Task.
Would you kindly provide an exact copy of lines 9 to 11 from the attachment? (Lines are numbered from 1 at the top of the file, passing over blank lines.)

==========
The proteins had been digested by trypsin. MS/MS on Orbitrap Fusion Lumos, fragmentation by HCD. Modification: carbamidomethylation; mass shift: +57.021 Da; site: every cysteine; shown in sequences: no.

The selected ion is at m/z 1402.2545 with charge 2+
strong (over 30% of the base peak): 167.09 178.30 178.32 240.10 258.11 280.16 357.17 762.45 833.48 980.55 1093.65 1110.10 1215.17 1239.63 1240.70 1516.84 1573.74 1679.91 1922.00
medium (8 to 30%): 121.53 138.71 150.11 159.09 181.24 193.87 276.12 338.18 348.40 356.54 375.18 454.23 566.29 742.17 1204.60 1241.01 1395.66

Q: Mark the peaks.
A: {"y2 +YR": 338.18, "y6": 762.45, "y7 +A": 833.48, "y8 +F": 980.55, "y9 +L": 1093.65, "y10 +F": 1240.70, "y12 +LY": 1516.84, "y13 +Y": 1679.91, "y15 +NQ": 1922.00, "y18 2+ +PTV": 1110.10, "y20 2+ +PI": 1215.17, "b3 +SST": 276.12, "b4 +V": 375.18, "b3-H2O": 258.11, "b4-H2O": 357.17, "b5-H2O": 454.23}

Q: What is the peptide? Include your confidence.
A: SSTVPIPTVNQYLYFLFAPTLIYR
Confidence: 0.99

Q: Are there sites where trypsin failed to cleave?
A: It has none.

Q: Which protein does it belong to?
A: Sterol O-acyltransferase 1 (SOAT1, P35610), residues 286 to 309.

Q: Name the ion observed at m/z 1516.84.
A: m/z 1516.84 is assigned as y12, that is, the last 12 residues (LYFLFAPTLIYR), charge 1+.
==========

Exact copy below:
Confidence: 0.99

Q: Are there sites where trypsin failed to cleave?
A: It has none.